Liberationists were active in base ecclesial communities and para-church groups where ordinary people read or heard biblical stories. The people would then express what those passages meant to them in their situation of oppression. One example is the well-known story of the Good Samaritan that becomes a story of oppression by elites and an example of solidarity between the Samaritan and the victim of violence. It is no longer a story of charity but of solidarity. Contact with the grass roots allowed liberation theologians to see the Bible through a different lens and to critique readings that assumed elite objectivity. The text was always political and its interpretation depended on who read it.

ECM: What about black thinkers in the United States?

LCB: There were many of them, but I focus in particular on James Cone. He was trained in modern theology at Garrett Theological Seminary, wrote a dissertation on Karl Barth, and emerged from a very European theological mold. When he graduated, the civil rights movement was ongoing, Black Power was emerging, and he came to think that his theological education could not speak to the black radicals who were rejecting African American churches. He also struggled with how to respond to criticism from Malcolm X, especially the claim that Christianity was a white man’s religion that would always keep black people in bondage. Cone recognized that black people were being oppressed, not only by political systems, but also by religion itself. He joined black pastors and other religious leaders who were calling for a black theology not dependent on white theological categories—one that would speak to and for black people in their freedom struggle. In his work, he tried to develop a fitting response to these problems. The product of this effort—in addition to a serious existential crisis for Cone—was a theology of Black Power.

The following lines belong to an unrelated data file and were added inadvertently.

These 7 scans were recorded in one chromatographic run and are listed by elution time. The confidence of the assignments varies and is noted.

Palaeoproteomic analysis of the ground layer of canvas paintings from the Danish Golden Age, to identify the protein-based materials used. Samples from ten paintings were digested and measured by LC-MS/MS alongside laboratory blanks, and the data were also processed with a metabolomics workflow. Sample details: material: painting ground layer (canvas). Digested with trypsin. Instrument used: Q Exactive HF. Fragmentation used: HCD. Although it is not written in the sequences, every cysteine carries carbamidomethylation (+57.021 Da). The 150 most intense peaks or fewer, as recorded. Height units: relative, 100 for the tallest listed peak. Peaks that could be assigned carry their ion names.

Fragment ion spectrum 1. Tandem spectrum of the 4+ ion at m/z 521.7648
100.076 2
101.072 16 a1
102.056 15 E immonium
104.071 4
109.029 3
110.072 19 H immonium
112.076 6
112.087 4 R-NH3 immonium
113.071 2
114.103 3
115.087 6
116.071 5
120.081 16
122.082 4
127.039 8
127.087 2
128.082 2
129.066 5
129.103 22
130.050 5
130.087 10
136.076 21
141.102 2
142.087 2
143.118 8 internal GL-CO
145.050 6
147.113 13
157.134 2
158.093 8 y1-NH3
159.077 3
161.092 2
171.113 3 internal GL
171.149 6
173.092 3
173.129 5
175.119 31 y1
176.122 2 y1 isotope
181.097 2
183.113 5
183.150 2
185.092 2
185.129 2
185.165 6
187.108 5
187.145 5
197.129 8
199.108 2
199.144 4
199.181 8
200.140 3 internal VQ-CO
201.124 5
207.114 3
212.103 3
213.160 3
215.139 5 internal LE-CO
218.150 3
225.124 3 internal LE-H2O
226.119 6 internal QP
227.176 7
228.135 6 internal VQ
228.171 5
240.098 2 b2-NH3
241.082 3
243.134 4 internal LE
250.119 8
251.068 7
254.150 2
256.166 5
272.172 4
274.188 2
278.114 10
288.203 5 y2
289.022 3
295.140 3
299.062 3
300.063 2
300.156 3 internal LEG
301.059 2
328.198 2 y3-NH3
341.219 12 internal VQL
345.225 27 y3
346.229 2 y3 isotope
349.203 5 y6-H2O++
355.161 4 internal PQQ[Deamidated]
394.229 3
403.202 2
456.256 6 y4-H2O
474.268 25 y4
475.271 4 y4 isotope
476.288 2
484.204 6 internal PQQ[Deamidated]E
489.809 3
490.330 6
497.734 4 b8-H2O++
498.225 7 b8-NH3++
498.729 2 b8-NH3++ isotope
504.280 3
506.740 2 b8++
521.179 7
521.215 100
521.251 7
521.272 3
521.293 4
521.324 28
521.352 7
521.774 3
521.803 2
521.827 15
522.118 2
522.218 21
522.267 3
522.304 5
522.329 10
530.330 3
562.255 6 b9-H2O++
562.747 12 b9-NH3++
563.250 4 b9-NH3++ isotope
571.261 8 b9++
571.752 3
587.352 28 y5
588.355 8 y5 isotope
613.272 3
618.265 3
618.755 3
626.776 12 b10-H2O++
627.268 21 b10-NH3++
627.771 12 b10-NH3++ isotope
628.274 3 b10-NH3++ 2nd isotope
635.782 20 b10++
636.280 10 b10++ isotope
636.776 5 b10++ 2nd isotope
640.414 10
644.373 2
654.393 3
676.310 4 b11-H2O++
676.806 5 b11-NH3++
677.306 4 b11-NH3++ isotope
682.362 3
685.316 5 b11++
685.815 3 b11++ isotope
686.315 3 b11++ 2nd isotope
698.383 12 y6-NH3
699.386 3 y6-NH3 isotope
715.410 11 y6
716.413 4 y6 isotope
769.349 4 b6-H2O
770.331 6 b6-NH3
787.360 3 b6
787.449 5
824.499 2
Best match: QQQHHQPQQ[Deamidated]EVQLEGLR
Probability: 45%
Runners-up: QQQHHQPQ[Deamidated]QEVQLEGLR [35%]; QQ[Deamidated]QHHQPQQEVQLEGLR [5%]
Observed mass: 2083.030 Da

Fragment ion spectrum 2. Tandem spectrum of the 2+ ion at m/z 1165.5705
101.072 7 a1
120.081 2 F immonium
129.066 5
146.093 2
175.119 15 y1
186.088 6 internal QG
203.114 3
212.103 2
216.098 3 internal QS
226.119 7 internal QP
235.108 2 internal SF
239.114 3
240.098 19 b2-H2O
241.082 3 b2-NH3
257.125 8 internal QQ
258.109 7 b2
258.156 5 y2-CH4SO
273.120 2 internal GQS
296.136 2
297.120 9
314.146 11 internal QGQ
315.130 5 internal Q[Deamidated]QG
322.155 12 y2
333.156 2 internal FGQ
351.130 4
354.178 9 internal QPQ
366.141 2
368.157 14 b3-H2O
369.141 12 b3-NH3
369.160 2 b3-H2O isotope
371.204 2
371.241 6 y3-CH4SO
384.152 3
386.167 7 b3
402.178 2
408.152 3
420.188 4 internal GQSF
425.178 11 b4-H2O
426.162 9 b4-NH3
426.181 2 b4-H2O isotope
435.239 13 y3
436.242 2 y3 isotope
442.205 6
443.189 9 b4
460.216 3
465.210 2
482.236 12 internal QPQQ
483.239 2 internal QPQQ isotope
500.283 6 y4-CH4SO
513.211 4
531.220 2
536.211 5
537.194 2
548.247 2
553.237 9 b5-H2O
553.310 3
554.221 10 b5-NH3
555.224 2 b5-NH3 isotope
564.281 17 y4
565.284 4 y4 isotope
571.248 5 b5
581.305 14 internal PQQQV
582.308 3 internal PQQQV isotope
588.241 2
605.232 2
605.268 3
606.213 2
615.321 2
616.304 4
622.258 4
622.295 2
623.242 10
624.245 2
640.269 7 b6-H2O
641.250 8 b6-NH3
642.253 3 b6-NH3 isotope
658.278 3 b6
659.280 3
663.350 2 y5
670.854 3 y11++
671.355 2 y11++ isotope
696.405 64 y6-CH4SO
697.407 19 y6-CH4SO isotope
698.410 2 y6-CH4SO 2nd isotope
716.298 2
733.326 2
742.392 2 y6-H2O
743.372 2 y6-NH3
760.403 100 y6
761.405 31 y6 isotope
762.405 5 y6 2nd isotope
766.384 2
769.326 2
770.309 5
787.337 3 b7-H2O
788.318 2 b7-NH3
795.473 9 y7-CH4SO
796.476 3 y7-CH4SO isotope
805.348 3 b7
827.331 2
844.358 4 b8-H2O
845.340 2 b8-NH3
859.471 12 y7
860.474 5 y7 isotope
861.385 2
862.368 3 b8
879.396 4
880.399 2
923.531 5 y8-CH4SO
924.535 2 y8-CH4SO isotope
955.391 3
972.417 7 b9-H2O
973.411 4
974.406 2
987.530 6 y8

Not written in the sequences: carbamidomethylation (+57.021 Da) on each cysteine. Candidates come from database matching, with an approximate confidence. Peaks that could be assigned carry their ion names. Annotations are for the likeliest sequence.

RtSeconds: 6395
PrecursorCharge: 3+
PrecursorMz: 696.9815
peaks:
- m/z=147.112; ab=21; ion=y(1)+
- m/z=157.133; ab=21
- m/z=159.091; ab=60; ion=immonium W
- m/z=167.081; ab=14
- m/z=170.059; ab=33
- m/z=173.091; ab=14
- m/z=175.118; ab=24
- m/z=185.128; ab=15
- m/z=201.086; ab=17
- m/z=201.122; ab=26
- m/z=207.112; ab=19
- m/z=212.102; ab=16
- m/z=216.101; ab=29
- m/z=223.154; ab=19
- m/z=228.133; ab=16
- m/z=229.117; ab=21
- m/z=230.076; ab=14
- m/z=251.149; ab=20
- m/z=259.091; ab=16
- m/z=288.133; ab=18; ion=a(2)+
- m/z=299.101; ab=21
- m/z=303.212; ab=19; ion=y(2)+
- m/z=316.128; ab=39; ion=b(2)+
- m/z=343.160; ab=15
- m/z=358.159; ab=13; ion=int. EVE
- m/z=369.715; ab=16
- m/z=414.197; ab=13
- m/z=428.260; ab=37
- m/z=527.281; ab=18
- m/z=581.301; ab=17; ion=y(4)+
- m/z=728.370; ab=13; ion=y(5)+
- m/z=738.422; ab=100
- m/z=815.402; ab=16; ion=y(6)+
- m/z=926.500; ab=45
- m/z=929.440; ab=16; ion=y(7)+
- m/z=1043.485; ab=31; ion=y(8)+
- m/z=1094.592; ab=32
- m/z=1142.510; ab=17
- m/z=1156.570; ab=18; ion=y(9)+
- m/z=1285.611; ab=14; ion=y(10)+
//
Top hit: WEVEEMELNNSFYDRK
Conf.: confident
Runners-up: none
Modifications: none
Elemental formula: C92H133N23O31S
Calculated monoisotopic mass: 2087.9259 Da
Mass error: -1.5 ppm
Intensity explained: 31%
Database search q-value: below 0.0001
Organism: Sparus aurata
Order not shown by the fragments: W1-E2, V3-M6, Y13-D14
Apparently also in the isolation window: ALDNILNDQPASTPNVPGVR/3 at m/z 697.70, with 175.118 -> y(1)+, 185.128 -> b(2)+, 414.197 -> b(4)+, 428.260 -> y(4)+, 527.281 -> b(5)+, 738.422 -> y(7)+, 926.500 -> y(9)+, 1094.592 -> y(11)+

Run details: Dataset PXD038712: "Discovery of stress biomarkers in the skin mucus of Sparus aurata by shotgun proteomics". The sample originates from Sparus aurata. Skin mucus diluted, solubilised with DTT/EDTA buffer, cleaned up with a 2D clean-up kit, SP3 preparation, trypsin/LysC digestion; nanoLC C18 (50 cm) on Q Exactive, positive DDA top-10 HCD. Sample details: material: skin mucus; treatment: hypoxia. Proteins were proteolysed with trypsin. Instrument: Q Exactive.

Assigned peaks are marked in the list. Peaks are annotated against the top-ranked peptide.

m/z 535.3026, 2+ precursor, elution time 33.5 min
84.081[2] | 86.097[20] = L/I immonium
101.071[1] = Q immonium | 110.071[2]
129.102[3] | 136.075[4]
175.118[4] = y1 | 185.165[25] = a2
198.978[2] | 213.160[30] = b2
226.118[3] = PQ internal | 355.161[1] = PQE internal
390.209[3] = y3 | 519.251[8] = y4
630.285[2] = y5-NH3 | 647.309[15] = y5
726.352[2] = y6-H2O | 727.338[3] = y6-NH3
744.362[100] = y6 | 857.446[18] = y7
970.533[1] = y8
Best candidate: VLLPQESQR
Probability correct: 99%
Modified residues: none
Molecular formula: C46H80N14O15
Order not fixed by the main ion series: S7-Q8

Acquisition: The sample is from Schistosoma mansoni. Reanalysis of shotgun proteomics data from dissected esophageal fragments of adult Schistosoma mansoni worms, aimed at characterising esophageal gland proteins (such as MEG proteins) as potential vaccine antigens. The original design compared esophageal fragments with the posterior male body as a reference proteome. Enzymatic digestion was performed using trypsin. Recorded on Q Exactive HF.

Read the whole thing at Religion & Politics.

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Review – The Trappist and the Rock Star, Sort Of